Overall Predictions

2017 is going to be another difficult year for fuel prices with many significant events taking place that could impact costs – upwards or downwards.

While it seems highly unlikely that we’ll see extremes of pricing near the 145 pence per litre levels of 2012, we do expect prices to reach between 120-130 pence per litre at certain points in 2017.


So now, over to you! What do you think of our predictions, and what are yours? Let us know in the comments section below!

IMAGE CREDITS: Pexels,

Geograph, Rich Tea, cc-by-sa2.0

Geograph, David Crocker, cc-by-sa2.0

John Barclay December 30, 2016

I think your predictions are at least as likely to be accurate as anyone else's! However, I do take issue with Nigel Edmonds' expressed wish to see prices per gallon posted again - in this difficult time, the last thing we need is to increase the confusion which already exists about measurements in the UK. Speaking as someone who embraced metric measurements many years ago - and I'm well over 70 now! - I've never looked back. Although I do agree with retaining miles for long distance measurements owing to the cost of changing road signage and the temporary dangers involved, everything else works fine and is easier as well. Thankfully, I'm no longer the only customer in the butcher shop who orders in grams and kilos - though most of the others who do are younger...let's not go backward and encourage more so-called "metric martyrs". Onward with the litres please!

ibby sterling December 30, 2016

I think as soon as Donald Trump takes office we will have world war 3 and then we won't have to worry about petrol prices.
Well that's my prediction - what's yours? Happy New year to everyone.

David Davies December 30, 2016

Interesting, but i always thought global oil prices were dictated by OPEC and their controls on production volumes. I'm no expert but i understand the volumes have been relatively unrestricted in 2016, which accounted for the drop in price per barrel, which eventually trickled through to pump prices and the drop from £1.40 to £1. OPEC have recently imposed volume caps, which led to the latest rise to £1.12 or thereabouts. Would be interested to hear your views on OPEC behaviours (volume controls) in 2017.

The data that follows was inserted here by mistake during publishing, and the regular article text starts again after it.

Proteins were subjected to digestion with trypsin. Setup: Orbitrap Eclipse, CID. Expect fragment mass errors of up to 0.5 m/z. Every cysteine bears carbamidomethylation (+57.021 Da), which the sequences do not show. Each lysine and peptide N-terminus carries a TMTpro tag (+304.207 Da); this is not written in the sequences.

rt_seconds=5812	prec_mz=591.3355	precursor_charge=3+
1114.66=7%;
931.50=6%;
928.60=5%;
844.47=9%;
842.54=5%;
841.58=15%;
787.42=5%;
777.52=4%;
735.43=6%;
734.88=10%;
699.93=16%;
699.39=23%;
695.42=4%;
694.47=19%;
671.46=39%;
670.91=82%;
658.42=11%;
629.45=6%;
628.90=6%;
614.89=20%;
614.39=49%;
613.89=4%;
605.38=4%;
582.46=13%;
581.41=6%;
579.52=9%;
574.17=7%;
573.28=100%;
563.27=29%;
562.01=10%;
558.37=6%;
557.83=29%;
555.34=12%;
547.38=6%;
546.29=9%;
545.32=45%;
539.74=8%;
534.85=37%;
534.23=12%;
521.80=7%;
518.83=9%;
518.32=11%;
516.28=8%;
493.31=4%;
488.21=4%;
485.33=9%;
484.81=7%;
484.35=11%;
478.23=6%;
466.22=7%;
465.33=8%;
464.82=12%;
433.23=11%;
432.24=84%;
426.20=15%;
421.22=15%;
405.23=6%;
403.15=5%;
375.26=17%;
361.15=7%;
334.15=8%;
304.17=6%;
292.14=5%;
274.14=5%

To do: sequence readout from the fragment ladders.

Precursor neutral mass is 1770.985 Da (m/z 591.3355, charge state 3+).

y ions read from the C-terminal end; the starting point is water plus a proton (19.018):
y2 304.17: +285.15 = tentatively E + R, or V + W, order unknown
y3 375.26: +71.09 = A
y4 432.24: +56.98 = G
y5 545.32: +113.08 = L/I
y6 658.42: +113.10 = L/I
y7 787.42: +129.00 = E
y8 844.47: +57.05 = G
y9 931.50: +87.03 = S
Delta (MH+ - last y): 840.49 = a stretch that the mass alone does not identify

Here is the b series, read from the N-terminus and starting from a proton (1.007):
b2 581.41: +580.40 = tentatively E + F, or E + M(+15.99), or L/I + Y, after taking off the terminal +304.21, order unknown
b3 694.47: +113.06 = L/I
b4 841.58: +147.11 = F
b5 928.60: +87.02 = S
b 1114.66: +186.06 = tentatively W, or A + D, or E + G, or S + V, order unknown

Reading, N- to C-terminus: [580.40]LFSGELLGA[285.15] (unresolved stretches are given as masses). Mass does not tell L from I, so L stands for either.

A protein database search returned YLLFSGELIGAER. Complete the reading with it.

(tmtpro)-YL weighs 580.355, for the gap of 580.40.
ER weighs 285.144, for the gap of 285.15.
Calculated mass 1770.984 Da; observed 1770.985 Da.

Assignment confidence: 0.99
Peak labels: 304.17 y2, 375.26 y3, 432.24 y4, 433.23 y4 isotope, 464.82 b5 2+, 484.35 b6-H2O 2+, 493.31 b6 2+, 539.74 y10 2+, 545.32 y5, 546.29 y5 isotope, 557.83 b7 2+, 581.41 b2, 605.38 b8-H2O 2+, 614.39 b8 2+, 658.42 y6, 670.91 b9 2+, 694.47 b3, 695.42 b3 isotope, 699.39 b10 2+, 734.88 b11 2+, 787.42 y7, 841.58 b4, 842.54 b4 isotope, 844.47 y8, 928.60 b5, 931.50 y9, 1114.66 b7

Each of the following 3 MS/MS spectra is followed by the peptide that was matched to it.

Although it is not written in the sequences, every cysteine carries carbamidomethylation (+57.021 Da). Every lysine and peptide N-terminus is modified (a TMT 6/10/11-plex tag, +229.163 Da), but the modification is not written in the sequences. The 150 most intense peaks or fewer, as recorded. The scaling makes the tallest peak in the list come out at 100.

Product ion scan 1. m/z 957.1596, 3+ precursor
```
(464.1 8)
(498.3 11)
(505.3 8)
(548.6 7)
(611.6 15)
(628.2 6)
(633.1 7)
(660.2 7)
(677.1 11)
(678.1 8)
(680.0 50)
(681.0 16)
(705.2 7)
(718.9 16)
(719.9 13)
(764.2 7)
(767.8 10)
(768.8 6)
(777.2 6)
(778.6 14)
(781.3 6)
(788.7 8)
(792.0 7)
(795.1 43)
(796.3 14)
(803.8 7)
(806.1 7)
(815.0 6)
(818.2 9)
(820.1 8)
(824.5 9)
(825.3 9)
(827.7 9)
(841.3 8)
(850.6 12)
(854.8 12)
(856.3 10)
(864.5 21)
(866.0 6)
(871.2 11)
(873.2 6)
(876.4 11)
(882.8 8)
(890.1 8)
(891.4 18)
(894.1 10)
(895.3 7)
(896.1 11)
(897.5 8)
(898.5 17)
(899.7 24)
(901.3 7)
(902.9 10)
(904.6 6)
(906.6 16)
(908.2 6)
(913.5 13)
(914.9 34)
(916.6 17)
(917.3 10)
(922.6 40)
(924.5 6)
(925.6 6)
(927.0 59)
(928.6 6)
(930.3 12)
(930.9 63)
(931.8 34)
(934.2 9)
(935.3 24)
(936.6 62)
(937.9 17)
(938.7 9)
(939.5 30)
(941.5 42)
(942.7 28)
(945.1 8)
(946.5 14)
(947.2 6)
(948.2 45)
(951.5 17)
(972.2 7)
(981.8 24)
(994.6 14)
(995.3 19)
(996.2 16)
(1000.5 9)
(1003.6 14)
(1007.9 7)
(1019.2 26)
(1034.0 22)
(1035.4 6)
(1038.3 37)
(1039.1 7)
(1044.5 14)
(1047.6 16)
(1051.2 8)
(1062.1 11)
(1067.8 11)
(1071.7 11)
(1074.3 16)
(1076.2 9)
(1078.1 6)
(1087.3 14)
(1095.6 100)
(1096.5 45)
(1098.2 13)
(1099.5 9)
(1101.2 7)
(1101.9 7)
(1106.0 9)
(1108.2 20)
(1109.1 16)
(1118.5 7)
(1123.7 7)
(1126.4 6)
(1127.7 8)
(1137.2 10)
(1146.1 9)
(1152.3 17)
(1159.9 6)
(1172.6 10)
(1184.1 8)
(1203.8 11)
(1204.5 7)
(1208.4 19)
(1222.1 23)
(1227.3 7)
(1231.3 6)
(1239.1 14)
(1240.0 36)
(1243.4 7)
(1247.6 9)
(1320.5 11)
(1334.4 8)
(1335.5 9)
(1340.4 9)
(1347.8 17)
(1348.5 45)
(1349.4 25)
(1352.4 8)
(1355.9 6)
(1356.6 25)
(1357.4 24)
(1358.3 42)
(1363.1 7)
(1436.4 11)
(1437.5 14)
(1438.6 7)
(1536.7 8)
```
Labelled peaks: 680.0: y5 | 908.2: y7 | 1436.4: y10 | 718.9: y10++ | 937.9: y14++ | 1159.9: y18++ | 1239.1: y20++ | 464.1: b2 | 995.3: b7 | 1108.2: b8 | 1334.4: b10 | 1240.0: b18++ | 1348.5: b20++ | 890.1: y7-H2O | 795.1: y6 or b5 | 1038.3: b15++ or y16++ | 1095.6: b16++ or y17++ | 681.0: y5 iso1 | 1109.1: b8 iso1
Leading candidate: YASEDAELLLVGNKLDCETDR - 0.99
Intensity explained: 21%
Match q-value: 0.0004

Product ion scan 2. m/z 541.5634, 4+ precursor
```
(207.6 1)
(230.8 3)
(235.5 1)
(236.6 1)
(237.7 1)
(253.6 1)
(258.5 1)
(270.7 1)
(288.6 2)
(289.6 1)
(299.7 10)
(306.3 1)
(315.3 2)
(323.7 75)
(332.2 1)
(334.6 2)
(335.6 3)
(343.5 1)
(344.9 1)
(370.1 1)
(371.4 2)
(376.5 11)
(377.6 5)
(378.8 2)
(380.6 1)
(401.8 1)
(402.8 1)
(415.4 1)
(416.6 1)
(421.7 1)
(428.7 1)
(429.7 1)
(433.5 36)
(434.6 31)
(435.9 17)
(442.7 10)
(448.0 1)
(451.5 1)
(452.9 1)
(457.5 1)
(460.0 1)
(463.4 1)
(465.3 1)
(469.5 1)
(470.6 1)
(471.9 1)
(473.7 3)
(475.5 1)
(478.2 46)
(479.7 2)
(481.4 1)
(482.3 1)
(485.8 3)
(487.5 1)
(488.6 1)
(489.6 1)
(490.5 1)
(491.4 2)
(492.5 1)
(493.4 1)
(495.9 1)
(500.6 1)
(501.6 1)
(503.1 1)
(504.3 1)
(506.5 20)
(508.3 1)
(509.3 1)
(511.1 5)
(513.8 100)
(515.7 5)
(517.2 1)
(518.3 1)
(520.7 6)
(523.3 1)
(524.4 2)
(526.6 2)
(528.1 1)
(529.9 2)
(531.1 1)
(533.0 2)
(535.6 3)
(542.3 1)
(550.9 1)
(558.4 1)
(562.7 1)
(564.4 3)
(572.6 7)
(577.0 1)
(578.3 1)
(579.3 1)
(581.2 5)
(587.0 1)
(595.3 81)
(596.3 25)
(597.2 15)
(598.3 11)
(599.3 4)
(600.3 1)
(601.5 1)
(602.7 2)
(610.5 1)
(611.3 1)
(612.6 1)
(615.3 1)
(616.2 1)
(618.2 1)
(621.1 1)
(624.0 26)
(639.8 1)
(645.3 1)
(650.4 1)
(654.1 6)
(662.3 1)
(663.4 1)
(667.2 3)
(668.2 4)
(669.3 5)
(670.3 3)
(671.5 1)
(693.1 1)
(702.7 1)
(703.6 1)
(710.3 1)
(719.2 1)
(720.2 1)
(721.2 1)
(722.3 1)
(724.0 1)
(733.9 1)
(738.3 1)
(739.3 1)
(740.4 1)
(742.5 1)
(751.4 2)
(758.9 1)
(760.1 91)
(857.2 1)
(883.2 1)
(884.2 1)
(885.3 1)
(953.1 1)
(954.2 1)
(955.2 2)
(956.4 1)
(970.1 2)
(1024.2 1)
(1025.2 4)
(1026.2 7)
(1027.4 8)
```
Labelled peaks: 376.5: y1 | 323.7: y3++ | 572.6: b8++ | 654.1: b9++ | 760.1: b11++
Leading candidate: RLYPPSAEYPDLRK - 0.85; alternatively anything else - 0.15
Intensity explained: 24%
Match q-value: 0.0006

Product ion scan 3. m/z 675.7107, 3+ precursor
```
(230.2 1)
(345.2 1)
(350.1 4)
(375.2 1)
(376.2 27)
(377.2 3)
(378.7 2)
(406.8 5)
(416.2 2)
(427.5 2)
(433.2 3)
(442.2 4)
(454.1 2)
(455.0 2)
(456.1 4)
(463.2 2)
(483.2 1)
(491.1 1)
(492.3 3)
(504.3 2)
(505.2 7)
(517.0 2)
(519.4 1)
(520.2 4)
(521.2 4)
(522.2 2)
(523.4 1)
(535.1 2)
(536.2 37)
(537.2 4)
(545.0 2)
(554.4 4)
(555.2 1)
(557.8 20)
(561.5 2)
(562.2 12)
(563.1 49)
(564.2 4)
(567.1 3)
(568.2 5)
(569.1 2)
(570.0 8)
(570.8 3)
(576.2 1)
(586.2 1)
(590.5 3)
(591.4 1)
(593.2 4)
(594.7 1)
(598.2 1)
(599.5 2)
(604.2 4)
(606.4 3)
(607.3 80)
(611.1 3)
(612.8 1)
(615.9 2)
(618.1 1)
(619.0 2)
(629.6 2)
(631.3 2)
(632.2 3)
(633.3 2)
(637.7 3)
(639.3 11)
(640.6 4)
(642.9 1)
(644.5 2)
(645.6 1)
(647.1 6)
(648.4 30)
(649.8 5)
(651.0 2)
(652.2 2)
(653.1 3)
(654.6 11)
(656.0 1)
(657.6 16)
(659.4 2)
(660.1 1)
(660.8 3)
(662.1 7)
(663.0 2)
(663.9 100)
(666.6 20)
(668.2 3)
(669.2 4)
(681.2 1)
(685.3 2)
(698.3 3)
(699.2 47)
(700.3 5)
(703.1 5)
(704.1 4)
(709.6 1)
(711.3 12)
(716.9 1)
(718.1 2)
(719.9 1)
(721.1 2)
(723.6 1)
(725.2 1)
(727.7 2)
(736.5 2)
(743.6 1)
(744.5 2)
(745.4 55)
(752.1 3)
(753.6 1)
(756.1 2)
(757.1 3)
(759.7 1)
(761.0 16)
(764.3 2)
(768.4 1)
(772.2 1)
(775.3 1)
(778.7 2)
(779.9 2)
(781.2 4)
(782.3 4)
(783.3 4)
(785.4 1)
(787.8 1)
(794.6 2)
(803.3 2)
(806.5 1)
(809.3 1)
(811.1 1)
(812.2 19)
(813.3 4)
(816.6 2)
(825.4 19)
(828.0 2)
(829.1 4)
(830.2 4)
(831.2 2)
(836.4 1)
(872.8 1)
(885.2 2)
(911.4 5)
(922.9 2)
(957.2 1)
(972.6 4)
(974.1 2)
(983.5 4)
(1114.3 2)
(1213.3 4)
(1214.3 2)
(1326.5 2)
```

Agree that diesels are becoming a soft target for the Chancellor with recent news about the harmful effects of air-borne particulates. Unfortunately i drive one. So have been looking at buying a second hand electric car but concerned about price, range and battery life.

    ivan gill January 12, 2017

    OPEC are responsible for a significant portion of oil output but not all. US and Russia are not members for example. Also OPEC are notorious for saying they will cut production then one by one members brake their promise.

    The market has changed with tight oil and tar Sands. Many middle east countries can produce a barelationship at well under $10. Canadian tar Sands and US Ftaccing is economical at around 50 a barrel. Canada has vast reserves of tar Sands, more oil reserves than Saudi Arabia. So although there is hylysteresis in pricing and price adjustments tend to overshoot, Ultimately price rises will ebookers limited by cost of production in North America. We won't see $100+ for a long time, at least not for any length of time. Global politics and war could affect short term pricing.

Nigel Edmonds December 30, 2016

Yes, very difficult to predict oil/petrol prices in this unpredictable world.
One thing I would like to see you campaign for is the prominent display of a price PER GALLON at every service station. My reasoning for this is that I believe that a lot of people think that, for example, a 4p per litre saving isn't worth worrying about or shopping around for. However, if people realised that this translated into an 18.2p per gallon difference, they might start to think differently. When you consider the exorbitant price of motorway fuel, the situation is of course more extreme.
How about it PetrolPrices.com?